Preparation of the network

The first function of the planner in conjunction with the project manager is to divide the project into manageable blocks. The name is appropriate since, like building blocks, they can be handled by themselves, shaped to suit the job, but are still only a part of the whole structure to be built.

The number and size of each block is extremely important since, if correctly chosen, a block can be regarded as an entity which suits both the design and the construction phases of a project. Ideally, the complexity of each block should be about the same, but this is rarely possible in practice since other criteria such as systems and geographical location have to be considered. If a block is very complex, it can be broken down further, but a more convenient solution may be to produce more than one network for such a block. The aim should be to keep the number of activities down to 200-300 so that they can be analysed manually if necessary.

As the planner sketches his logic roughly, and in pencil on the back of an old drawing, the construction specialists are asked to comment on the type and sequence of the activities. In practice, these sessions - if properly run - generate an enthusiasm that is a delight to experience. Often consecutive activities can be combined to simplify the network, thus easing the subsequent analysis. Gradually the job is 'built', difficulties are encountered and overcome, and even specialists who have never been involved in network planning before are carried away by this visual unfolding of the programme.

The next stage is to ask each specialist to suggest the duration of the activities in his discipline. These are entered onto the network without question. Now comes the moment of truth. Can the job be built on time? With all the participants present, the planner adds up the durations and produces his forward pass. Almost invariably the total time is longer than the deadlines permit. This is when the real value of network analysis emerges. Logics are re-examined, durations are reduced and new construction methods are evolved to reduce the overall time. When the final network - rough though it may be - is complete, a sense of achievement can be felt pervading the atmosphere.

This procedure, which is vital to the production of a realistic programme, can, of course, only be carried out if the 'blocks' are not too large. If the network has more than 300 activities it may well pay the planner or project manager to re-examine that section of the programme with a view to dividing it into two smaller networks. If necessary, it is always possible to draw a master network, usually quite small, to link the blocks together.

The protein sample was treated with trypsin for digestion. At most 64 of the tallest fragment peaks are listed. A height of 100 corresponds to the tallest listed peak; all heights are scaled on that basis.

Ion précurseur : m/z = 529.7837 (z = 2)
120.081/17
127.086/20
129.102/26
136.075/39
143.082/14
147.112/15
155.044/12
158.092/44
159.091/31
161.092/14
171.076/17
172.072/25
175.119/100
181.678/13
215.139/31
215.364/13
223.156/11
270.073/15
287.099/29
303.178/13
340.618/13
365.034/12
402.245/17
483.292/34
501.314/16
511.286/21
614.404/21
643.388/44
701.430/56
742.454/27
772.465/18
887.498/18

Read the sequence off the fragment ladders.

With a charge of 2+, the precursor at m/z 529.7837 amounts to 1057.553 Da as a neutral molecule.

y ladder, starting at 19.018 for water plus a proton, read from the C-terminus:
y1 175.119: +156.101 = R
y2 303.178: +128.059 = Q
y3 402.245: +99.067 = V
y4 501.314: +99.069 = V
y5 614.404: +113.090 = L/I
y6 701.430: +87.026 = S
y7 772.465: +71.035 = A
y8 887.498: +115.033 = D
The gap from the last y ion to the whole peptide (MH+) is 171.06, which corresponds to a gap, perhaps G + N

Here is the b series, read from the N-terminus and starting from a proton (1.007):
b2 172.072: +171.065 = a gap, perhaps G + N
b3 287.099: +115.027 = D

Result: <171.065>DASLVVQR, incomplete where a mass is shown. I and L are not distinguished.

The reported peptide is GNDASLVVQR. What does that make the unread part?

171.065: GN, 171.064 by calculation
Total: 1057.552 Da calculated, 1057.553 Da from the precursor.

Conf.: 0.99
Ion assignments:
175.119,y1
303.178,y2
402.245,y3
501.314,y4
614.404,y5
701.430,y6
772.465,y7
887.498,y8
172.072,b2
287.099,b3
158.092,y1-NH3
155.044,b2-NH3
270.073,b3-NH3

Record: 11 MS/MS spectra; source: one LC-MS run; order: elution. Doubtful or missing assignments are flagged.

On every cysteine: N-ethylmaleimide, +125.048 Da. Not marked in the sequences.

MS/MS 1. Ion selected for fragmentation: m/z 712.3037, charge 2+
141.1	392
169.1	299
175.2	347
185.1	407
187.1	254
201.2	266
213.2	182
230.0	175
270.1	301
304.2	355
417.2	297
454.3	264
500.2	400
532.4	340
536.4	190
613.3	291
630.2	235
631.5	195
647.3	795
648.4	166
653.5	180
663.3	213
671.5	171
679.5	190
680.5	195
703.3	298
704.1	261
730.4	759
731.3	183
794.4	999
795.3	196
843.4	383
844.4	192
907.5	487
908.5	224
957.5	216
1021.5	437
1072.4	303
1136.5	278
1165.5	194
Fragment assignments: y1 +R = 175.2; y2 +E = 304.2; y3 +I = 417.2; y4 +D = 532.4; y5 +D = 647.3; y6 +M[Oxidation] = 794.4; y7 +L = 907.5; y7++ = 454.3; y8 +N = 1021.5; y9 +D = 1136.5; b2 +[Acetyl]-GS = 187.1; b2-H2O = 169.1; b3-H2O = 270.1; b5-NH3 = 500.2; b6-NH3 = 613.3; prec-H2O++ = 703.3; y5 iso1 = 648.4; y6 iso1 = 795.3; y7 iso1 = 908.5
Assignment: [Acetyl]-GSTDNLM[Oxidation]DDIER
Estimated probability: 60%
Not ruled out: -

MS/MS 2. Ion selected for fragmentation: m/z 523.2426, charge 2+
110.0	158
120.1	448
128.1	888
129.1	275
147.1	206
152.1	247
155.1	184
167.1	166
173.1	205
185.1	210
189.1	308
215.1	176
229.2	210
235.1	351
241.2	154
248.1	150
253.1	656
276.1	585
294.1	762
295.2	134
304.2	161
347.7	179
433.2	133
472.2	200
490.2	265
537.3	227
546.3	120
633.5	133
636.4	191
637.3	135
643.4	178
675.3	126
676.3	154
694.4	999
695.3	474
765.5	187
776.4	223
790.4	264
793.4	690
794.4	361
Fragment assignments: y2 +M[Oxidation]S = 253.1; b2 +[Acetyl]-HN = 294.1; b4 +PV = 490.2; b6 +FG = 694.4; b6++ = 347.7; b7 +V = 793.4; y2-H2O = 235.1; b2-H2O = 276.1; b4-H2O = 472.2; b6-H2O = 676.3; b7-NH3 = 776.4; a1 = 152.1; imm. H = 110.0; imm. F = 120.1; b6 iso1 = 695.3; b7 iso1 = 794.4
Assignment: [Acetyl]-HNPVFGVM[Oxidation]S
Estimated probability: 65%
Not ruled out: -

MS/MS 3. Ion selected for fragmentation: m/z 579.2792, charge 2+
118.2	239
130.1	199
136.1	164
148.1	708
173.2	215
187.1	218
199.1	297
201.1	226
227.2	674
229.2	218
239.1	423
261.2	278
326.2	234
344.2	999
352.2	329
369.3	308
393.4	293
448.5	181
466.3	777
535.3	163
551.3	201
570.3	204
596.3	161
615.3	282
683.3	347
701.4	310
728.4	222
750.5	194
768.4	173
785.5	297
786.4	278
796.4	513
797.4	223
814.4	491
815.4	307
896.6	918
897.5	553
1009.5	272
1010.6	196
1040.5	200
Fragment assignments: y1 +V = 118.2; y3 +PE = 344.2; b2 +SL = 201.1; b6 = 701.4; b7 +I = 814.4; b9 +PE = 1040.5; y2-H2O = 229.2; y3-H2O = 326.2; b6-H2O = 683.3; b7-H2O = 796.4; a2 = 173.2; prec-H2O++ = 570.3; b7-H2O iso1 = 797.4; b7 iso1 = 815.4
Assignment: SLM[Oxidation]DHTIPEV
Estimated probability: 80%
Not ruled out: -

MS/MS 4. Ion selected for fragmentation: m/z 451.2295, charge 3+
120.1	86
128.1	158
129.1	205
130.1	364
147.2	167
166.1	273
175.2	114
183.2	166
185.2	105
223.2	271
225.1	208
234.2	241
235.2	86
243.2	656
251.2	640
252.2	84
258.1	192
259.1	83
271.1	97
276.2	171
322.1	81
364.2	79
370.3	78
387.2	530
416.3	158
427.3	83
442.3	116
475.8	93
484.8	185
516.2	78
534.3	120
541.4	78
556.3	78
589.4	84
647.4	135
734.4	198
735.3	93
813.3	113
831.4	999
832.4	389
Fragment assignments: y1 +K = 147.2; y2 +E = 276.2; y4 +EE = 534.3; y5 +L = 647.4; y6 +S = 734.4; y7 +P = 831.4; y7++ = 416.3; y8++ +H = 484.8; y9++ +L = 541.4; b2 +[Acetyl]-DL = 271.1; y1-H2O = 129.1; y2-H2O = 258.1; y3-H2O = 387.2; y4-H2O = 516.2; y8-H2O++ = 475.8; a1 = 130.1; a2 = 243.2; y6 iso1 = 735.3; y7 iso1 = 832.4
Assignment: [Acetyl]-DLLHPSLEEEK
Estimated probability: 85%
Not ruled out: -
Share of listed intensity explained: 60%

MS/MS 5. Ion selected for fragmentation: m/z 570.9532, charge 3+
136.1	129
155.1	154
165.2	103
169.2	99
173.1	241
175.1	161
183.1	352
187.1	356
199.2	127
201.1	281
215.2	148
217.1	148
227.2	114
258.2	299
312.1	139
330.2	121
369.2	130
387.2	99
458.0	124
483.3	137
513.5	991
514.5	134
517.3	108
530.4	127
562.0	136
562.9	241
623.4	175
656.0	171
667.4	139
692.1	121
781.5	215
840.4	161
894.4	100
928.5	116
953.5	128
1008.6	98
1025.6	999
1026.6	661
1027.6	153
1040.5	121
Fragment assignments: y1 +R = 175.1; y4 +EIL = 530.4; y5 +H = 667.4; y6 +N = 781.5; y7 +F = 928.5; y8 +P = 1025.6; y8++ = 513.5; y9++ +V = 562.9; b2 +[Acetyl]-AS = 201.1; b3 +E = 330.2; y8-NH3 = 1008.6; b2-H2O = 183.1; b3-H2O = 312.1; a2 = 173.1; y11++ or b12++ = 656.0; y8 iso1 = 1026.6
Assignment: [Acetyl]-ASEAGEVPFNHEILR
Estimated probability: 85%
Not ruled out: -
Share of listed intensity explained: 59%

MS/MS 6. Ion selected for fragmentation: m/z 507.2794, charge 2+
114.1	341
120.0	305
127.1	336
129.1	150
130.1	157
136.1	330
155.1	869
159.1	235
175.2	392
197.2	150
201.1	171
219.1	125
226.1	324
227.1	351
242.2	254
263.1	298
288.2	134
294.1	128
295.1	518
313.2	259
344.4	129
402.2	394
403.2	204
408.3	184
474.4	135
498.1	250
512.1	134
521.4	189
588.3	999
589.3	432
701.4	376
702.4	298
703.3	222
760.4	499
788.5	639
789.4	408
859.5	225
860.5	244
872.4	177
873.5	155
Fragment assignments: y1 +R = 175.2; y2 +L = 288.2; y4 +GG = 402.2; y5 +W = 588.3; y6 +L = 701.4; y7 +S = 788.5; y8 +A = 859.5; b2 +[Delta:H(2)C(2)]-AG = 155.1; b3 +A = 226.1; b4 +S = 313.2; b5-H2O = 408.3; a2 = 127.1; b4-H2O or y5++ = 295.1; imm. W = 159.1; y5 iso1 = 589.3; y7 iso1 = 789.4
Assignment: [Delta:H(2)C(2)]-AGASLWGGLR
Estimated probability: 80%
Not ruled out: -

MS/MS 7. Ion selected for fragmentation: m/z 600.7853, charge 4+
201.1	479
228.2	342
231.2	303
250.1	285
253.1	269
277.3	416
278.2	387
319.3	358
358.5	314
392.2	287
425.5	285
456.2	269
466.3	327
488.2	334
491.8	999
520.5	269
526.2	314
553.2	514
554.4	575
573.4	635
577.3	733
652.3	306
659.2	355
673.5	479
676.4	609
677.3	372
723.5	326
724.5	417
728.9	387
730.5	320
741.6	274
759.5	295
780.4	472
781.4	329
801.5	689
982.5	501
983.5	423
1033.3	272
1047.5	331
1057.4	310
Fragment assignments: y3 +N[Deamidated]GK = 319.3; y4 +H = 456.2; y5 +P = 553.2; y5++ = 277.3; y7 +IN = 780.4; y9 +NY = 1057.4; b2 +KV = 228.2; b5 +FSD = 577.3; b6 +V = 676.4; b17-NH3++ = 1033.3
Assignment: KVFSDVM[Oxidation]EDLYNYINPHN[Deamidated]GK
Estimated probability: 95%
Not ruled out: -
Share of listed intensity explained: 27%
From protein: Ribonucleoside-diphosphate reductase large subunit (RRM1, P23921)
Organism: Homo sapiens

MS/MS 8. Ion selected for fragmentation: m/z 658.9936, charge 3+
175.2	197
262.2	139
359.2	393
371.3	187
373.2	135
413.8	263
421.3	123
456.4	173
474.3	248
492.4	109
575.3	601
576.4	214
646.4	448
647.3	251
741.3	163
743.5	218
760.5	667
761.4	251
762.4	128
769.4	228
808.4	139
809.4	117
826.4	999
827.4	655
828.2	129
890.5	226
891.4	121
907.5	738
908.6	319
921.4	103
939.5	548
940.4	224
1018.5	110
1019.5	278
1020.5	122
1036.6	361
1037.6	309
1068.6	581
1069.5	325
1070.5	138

One of the differences between the original PERT program and the normal CPM programs was the facility to enter three time estimates for every activity. The purpose of the three estimates is to enable the computer to calculate and subsequently use the most probable time, on the assumption that the planner is unwilling or unable to commit himself to one time estimate. The actual duration used is calculated from the expression known as the j8 distribution:

where te is the expected time, a the optimistic time, b the pessimistic time and m the most likely time.

However, this degree of sophistication is not really necessary, since the planner himself can insert what he considers to be the most probable time. For example, a foreman, upon being pressed, estimated the times for a particular operation to be

Optimistic = 5 days Pessimistic = 10 days Probable = 7 days

The planner will probably insert 7 days or 8 days. The computer, using the above distribution, would calculate

With the much larger variables found in real-life projects such finesse is a waste of time, and a single entry is all that is required.

Figure 21.7

Figure 21.7

Figure 21.8

Typical site problems

Once construction starts, problems begin to arise. Drawings arrive late on-site, materials are delayed, equipment is held up, labour becomes scarce or goes on strike, underground obstructions are found, etc.

Each new problem must be examined in the light of the overall project programme. It will be necessary to repeat the initial planning meeting to revise the network, to reflect on these problems and possibly help to reduce their effect. It is at these meetings that ingenious innovations are suggested and tested.

For example, Figure 21.7 shows the sequence of a section of a pipe rack. Supposing the delivery of pipe will be delayed by four weeks. Completion now looks like becoming week 14. However, someone suggests that the pump bases can be cast early with starter bars bent down to bond the plinths at a later date. The new sequence appears in Figure 21.8. Completion time is now only week 11, a saving of three weeks.

This type of approach is the very heart of successful networking and keeps the whole programme alive. It is also very rapid. The very act of discussing problems in the company of interested colleagues generates an enthusiasm that carries the project forward. With good management this momentum is passed right down the line to the people who are actually doing the work.

Project Management Made Easy

Project Management Made Easy

What you need to know about… Project Management Made Easy! Project management consists of more than just a large building project and can encompass small projects as well. No matter what the size of your project, you need to have some sort of project management. How you manage your project has everything to do with its outcome.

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